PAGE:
Tea has a long and interesting history. According to popular legend it was discovered (or invented) over four thousand years ago by Chinese Emperor Shan Nong. His majesty liked to boil his drinking water, and one day while he was in his garden some tea leaves fell into his cup or pot and steeped in the hot water. The adventurous emperor tried the brew, loved it and had his gardener plant more tea so he could have a ready supply.
For many centuries in Asia tea was used for medicinal purposes as well as to show social status. The upper class loved tea, and as an extension of that love tea preparation evolved into beautiful if rather complicated social ceremonies. Tea spread east from China to Japan, and then traveled west with Dutch and Portuguese sailors at the turn of the seventeenth century. Europeans adored tea, but at first it was very scarce and therefore expensive, so only the very wealthy could afford it. It would take another hundred years before tea cultivation, shipping and trade improved enough to provide a steady, affordable supply for everyone . . . unless you were a colonist in America.
Yes, tea played an important role in the lives of early Americans, too. They wanted it, but the British Empire elected to tax their tea shipments, which made the colonist angry. This in turn instigated protests, boycotts, and a lot of tea being dumped off British ships into the ocean. After one especially infamous "tea party" in Boston the Empire responded by sending in their military to shut down the port. Things then got very ugly, instigated the War of Independence, and the rest is history.
We Americans did contribute one positive note to the history of tea. A merchant in New York named Thomas Sullivan decided to save some money on packaging and sent samples of tea sewn in little silk sachets to his customers. The customers wrongly assumed the tea was supposed to be brewed in the little silk bags, and discovered they worked great; all they needed to make tea was boiling water and a cup. Thus the tea bag was born.
Presently over forty different countries grow and produce two and a half million tons of tea every year, which generates over three billion dollars in revenue. I wonder if the emperor ever imagined that the accidental brew he enjoyed in his garden would become the most popular hot beverage on the planet, as tea is today.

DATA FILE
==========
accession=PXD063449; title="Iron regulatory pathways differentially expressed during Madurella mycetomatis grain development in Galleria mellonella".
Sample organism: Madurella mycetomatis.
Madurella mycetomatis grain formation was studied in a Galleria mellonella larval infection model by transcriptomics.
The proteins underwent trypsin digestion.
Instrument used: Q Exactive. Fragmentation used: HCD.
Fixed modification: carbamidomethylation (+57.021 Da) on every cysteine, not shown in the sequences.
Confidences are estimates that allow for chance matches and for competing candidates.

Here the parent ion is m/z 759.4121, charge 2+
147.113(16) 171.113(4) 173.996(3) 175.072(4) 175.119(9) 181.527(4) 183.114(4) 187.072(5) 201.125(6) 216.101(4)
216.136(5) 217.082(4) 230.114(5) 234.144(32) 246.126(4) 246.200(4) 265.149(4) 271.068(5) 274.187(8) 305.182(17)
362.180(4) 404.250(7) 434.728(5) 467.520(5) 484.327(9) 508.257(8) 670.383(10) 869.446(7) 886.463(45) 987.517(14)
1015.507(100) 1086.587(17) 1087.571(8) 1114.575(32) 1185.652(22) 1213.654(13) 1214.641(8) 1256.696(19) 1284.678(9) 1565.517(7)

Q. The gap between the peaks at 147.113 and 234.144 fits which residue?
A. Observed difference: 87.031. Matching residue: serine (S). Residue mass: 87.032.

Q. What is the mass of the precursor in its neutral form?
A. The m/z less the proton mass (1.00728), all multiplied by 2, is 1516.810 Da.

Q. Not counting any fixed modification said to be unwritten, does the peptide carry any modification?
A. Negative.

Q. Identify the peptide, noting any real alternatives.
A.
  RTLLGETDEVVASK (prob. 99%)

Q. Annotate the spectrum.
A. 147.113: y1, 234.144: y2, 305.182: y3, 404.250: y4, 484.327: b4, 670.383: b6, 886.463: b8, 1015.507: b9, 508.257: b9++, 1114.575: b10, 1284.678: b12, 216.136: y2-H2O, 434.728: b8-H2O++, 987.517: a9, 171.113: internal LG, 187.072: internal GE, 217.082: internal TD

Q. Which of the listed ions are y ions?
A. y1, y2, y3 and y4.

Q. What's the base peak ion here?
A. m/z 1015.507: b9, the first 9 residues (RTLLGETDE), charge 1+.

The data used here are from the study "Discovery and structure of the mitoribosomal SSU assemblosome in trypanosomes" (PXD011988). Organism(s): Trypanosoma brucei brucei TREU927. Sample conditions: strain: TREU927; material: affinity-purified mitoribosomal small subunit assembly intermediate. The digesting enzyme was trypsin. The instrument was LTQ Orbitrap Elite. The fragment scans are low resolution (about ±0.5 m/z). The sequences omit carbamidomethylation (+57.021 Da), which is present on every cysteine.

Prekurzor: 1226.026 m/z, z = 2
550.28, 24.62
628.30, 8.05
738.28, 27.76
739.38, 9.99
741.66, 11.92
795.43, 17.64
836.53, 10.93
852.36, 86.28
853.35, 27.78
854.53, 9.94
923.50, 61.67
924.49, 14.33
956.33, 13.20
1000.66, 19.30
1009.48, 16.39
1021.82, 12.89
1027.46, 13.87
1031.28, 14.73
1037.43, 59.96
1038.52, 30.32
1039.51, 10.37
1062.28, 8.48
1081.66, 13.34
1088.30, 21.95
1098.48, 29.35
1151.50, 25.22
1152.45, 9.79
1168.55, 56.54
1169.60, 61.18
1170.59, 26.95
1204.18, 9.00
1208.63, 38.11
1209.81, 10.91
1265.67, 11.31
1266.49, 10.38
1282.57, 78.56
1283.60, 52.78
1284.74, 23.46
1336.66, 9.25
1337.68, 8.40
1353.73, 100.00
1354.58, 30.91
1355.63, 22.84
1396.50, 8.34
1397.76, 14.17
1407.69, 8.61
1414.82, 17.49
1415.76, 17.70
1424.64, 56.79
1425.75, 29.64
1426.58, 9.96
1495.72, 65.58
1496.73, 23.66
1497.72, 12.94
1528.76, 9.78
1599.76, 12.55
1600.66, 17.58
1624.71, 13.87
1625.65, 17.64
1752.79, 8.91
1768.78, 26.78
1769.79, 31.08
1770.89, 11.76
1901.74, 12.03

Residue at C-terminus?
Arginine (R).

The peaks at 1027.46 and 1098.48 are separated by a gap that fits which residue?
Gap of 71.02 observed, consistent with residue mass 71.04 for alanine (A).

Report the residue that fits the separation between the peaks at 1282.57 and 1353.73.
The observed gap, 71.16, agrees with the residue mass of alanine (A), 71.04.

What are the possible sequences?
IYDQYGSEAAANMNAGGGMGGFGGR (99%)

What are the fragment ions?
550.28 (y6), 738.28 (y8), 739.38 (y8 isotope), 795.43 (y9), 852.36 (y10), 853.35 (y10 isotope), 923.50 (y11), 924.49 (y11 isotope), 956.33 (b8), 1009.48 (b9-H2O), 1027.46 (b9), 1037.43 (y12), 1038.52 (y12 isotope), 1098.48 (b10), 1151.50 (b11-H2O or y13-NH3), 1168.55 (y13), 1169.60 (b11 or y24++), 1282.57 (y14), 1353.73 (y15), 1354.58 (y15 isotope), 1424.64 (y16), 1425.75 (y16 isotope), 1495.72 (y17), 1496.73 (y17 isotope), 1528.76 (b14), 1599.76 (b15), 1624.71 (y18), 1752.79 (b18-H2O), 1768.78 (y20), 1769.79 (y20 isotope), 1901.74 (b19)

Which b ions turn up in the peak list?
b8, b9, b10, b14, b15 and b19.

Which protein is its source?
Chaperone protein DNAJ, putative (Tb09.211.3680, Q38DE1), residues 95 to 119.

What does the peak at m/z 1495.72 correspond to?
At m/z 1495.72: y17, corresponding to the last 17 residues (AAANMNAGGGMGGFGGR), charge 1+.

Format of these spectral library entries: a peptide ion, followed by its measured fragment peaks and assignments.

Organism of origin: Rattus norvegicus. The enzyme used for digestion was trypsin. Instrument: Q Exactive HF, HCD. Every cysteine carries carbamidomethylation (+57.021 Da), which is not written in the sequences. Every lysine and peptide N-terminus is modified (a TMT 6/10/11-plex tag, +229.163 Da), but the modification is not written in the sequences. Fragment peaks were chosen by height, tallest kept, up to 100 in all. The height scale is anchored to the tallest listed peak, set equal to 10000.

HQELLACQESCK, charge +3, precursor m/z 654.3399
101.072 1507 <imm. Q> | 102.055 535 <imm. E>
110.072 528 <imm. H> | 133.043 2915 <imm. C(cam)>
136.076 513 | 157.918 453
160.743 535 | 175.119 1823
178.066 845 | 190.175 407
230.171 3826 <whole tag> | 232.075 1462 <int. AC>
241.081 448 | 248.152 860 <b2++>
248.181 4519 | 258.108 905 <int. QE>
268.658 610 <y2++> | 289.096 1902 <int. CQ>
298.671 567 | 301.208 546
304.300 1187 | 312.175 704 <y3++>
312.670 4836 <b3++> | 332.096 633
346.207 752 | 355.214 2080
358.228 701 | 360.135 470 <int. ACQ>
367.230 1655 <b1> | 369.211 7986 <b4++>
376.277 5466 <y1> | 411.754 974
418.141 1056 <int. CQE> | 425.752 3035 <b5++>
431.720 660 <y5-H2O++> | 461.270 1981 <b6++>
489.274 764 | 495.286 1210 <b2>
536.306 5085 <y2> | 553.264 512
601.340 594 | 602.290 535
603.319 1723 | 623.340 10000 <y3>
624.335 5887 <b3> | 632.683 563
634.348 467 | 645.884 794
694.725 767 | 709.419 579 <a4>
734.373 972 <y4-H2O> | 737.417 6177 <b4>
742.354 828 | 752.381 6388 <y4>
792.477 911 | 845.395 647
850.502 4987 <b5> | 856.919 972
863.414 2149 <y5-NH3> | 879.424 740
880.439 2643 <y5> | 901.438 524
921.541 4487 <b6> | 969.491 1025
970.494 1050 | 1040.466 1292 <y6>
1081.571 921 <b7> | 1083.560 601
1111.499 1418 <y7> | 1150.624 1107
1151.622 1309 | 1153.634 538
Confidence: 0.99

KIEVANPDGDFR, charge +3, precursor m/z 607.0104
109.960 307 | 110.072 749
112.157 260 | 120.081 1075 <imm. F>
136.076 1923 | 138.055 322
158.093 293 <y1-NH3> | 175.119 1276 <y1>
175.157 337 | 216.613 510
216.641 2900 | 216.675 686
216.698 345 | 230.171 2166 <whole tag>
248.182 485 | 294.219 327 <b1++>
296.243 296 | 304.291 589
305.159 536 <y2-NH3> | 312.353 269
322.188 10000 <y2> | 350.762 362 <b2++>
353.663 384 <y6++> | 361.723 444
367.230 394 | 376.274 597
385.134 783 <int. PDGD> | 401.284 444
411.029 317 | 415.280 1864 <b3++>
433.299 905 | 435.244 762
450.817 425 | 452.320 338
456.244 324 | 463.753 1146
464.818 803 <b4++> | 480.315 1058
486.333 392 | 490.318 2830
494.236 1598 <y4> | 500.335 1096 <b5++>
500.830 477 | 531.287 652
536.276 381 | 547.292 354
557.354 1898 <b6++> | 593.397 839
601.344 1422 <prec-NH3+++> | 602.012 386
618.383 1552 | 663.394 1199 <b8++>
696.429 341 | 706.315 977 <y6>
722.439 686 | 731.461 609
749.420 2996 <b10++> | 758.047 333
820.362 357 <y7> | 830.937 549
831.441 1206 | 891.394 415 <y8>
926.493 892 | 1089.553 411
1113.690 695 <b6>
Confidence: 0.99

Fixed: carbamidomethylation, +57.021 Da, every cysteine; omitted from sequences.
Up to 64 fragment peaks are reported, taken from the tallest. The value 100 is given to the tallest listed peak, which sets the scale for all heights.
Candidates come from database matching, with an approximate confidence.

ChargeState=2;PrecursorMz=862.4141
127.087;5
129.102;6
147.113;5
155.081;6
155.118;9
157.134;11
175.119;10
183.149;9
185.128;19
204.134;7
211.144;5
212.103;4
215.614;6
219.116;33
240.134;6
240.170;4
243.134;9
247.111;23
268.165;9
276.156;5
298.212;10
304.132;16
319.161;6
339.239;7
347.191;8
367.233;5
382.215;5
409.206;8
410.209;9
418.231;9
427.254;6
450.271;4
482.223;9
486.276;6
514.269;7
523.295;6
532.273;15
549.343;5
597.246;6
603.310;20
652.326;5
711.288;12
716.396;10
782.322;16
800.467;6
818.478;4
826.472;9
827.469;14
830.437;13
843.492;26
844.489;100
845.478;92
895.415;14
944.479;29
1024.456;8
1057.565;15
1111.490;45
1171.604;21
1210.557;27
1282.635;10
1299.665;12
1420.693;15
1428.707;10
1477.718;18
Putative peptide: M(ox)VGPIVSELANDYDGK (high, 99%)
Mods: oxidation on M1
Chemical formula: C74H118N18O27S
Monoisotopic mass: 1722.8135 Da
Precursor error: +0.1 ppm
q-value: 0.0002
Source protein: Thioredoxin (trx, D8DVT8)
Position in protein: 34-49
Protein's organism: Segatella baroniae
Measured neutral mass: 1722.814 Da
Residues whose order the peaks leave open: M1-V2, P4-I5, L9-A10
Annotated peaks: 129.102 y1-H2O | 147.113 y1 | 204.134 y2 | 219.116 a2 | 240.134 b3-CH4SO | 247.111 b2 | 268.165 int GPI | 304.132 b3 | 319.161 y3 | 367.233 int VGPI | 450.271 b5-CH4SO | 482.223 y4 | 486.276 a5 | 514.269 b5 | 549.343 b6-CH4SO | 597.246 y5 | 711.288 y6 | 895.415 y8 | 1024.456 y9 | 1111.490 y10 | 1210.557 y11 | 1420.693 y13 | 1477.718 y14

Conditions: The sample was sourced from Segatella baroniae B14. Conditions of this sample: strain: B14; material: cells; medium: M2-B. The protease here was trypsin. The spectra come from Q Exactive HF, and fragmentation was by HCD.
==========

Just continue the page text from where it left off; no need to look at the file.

Oddly enough tea isn't a beverage commonly associated with the U.S. I think this is in part because we're known as a nation of coffee drinkers, and this is somewhat justified. You can spit pretty much anywhere in America and hit a coffee shop, but tea shops -- which we generally call tea rooms -- are extremely scarce. Practically every American home has a Mr. Coffee but not a Mr. Tea or even a kettle -- unless you live in the south.
Like most southern Americans tea is a daily part of my life. I can't remember a time from childhood when I didn't drink sweet tea (which is iced tea with lemon and lots of sugar, also known as the house wine of the South.) I'm not alone in that; of the some fifty million cups of tea Americans drink every year, forty million are iced. Proper tea, which we called hot tea, was what my half-English grandmother brewed for herself every morning and for the rest of the family to drink with dinner during winter (the only time Mom would part with her sweet tea.) After my grandmother passed I began drinking hot tea every morning as an act of remembrance, and from there it simply became habit (one I cannot shake, as you see here from this a photo of my current tea stock, along with my favorite pot.)
My love of this beverage has definitely worked its way into my fiction; tea has played an important element in several of my novels (once I even used it as a weapon.) When I decided to rewrite the history of America by creating Toriana I had the chance to rework a little of tea's notorious past as well. The Boston Tea Party still took place, but my colonists didn't win the War of Independence. During the era of rebuilding and settling Toriana after the war, however, the British Empire lifts taxation on tea and instead uses it like an olive branch (or more precisely, a dangling carrot) to facilitate some reconciliation. So in my universe tea remains the national drink, but with some interesting additions and variations, and is regularly custom-blended with herbs and other additions. You'll also find it playing a minor but intriguing role in the second book of the series.
When you writers are world-building and want to put your own spin on something common or ordinary, it can be good to first learn about its origins and history. You don't have to become an absolute expert on something like tea to make it an effective story element, but the more you know the better you can tailor and use it to give your fiction that much more realism.
My love of this subject has also led to making this post extremely lengthy, sorry. Wrestling with the blog renovations also prevented me from putting together some recipes to share, so I think I'll wrap it up here and save the rest for another post.